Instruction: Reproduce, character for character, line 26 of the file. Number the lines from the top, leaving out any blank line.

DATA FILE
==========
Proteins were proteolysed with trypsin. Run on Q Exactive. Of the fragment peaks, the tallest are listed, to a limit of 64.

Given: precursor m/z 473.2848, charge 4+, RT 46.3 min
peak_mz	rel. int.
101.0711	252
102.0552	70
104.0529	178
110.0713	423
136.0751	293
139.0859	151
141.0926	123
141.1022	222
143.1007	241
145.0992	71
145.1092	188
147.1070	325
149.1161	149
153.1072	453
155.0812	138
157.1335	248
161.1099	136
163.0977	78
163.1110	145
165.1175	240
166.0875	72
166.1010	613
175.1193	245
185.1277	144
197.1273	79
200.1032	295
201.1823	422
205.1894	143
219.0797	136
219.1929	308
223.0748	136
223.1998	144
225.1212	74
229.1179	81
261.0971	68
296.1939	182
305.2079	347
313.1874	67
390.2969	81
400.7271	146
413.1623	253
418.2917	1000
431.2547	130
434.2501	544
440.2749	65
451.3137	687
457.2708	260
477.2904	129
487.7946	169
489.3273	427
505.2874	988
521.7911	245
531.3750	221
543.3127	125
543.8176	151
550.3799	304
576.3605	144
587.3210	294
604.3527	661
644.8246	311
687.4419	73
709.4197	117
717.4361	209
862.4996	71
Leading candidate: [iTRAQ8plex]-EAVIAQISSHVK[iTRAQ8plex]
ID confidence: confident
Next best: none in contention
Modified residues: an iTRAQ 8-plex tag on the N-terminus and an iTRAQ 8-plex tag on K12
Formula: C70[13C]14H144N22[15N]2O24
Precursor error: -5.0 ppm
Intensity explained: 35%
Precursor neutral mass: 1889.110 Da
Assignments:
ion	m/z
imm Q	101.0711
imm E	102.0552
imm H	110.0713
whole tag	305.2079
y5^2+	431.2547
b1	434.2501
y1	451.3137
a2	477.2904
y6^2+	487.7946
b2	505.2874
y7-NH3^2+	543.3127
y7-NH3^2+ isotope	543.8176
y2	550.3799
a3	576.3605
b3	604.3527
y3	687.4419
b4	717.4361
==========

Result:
175.1193	245